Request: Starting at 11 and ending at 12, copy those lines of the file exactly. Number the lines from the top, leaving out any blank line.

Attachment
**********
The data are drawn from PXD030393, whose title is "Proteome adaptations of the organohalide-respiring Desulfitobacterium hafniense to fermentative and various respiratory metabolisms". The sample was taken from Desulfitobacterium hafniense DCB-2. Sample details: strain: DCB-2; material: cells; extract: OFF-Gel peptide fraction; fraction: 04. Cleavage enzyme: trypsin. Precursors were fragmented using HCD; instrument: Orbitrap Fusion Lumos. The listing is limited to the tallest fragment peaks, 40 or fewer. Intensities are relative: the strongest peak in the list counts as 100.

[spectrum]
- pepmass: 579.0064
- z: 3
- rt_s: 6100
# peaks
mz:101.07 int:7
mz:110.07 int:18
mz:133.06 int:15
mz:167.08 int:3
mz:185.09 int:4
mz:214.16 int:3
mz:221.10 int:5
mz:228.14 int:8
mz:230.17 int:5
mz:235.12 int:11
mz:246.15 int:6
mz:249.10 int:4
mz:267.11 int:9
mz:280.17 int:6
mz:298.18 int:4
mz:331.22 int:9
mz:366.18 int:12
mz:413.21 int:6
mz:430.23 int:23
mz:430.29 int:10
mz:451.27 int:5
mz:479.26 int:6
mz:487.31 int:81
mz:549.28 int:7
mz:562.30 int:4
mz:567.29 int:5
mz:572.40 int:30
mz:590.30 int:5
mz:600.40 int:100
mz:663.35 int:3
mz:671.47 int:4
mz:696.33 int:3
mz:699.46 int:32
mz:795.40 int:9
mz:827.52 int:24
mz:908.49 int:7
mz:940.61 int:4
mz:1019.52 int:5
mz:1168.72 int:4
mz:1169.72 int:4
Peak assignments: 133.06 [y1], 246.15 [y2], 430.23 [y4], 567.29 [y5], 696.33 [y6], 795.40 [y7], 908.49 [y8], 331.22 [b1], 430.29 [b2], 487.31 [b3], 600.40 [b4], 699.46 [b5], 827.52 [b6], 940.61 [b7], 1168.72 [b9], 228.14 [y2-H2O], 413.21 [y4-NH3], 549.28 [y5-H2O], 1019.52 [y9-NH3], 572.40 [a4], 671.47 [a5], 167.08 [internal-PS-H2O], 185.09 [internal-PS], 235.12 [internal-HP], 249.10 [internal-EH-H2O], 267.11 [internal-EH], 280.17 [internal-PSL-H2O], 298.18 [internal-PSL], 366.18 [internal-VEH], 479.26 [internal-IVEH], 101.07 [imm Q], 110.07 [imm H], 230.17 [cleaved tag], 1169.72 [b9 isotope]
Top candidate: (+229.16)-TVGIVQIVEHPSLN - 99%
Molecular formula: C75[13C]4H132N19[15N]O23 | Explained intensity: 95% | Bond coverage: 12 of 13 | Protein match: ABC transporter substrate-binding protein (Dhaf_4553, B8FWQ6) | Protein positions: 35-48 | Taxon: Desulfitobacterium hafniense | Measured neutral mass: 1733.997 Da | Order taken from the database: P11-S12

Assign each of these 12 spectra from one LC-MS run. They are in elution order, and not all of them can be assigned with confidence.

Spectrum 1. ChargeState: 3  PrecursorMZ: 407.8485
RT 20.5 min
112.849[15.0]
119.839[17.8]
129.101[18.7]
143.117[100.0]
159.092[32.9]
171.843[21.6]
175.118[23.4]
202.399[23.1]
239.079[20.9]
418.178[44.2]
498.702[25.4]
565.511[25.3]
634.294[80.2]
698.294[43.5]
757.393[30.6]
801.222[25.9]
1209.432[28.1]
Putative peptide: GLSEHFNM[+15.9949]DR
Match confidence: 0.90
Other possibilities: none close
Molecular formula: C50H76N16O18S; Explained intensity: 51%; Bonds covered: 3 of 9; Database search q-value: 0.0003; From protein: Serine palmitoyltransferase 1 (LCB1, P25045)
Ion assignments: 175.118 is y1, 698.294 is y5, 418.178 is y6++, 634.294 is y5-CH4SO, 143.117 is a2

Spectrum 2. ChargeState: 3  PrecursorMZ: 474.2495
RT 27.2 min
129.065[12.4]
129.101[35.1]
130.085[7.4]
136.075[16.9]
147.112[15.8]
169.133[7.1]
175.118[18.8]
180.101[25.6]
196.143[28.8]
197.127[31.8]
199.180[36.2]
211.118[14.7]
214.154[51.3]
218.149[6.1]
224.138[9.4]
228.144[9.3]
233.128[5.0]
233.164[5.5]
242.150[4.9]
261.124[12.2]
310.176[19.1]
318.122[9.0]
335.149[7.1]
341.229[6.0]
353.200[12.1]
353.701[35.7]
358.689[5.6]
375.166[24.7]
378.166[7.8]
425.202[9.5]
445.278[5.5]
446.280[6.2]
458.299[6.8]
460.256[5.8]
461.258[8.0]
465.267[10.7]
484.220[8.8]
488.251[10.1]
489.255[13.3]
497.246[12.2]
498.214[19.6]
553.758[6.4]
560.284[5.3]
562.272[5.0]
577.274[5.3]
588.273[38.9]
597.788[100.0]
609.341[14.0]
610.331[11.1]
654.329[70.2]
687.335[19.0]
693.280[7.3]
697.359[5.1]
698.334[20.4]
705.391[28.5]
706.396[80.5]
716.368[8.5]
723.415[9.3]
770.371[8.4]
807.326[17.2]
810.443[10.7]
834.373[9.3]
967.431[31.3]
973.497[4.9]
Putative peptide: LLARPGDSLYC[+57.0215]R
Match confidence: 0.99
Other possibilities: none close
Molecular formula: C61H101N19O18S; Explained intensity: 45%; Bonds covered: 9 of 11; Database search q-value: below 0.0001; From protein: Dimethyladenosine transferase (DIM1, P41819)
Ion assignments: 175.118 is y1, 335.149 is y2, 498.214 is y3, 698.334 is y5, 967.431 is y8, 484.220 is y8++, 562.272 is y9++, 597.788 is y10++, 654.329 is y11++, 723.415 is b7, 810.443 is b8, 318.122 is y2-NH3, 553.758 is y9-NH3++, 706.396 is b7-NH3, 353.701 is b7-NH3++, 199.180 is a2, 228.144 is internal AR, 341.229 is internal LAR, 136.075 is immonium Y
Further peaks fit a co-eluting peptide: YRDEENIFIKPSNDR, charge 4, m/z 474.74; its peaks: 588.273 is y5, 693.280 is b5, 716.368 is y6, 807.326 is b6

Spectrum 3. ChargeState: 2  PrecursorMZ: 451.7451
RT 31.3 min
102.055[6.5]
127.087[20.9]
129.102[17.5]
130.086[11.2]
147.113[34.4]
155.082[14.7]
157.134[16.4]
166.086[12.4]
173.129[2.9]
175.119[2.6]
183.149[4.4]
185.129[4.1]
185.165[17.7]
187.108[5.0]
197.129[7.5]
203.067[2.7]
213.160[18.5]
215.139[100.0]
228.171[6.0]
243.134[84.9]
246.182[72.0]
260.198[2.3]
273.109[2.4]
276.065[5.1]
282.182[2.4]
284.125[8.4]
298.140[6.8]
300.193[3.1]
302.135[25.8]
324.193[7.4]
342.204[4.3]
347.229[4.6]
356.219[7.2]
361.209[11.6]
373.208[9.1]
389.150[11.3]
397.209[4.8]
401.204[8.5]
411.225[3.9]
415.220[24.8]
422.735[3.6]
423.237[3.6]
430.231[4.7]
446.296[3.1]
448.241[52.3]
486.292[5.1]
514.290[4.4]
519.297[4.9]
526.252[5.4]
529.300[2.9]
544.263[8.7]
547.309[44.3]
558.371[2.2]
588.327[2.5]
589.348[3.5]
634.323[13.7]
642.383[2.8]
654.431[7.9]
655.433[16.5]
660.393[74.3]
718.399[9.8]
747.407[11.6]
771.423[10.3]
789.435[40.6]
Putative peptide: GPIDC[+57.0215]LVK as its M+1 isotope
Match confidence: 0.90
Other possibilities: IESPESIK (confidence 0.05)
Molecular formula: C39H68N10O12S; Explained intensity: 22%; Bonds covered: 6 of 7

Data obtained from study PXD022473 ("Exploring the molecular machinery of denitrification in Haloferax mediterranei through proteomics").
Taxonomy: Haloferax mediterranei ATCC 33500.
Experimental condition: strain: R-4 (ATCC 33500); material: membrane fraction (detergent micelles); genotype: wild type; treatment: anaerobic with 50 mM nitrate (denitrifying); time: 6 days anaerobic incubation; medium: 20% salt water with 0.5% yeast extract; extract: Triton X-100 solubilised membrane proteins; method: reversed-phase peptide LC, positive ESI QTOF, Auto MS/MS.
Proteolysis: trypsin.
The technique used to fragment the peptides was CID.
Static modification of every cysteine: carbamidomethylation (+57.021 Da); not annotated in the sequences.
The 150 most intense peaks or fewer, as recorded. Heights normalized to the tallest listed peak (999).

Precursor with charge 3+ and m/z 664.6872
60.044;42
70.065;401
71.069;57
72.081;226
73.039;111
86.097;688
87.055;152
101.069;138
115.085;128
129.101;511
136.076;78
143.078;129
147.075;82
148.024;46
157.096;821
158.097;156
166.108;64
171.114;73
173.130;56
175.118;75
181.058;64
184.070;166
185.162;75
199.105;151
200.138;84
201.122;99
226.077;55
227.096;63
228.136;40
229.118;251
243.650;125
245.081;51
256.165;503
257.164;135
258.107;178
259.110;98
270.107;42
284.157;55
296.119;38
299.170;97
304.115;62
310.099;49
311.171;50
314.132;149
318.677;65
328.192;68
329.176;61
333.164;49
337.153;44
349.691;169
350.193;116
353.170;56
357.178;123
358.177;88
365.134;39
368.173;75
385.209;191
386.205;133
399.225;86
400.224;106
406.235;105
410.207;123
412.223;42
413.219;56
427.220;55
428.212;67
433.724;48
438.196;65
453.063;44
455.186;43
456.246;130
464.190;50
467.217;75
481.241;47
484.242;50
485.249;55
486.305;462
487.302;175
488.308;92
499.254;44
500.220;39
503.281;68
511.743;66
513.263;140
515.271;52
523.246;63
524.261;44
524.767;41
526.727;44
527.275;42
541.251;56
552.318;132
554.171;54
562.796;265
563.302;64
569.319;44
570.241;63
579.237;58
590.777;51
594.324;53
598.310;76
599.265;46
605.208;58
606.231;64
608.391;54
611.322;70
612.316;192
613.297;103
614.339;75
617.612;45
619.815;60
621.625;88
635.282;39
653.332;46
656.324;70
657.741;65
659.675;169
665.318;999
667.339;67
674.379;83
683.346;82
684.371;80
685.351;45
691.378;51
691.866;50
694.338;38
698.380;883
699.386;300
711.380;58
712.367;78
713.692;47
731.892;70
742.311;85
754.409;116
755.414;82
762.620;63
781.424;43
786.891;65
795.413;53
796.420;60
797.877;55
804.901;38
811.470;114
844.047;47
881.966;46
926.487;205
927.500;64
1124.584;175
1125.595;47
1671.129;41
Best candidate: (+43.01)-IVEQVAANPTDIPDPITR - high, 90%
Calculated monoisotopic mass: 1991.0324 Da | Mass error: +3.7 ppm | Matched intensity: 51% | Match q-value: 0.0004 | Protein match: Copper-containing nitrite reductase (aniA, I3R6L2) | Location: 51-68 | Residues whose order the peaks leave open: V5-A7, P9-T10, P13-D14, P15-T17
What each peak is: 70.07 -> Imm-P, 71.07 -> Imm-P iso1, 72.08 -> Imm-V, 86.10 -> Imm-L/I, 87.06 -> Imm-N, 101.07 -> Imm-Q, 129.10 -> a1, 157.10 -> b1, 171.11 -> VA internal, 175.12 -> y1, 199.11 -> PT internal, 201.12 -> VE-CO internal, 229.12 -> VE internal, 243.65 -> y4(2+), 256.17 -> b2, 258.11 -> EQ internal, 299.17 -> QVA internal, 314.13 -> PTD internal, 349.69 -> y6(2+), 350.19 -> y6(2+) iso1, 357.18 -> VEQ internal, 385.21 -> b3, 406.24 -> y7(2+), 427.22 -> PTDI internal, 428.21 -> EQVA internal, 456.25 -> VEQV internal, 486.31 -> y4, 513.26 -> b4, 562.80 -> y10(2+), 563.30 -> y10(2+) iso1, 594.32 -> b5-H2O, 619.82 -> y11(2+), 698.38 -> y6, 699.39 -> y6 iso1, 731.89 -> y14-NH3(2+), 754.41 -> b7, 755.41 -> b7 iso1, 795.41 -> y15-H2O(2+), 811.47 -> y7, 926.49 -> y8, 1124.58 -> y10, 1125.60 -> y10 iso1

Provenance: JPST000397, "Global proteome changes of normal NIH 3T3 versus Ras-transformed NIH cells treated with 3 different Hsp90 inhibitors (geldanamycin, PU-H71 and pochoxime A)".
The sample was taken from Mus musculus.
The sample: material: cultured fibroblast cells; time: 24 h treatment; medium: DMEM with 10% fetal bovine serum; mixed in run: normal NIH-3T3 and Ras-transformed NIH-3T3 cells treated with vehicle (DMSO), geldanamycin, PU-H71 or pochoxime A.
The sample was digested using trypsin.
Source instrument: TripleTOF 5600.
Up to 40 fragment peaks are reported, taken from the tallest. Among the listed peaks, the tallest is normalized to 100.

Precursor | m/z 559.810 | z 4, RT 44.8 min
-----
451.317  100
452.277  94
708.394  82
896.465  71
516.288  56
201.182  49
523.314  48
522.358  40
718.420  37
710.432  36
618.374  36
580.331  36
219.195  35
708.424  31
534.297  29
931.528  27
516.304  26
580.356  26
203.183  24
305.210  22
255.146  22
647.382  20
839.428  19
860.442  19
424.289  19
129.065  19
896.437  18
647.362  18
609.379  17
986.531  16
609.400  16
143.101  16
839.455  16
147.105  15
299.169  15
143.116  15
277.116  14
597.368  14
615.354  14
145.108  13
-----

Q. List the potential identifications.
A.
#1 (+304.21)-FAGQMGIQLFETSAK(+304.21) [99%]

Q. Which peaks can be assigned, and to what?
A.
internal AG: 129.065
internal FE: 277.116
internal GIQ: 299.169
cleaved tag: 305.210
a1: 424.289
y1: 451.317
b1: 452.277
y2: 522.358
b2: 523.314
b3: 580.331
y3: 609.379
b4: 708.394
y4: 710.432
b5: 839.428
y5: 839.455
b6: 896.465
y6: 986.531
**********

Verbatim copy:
mz:185.09 int:4
mz:214.16 int:3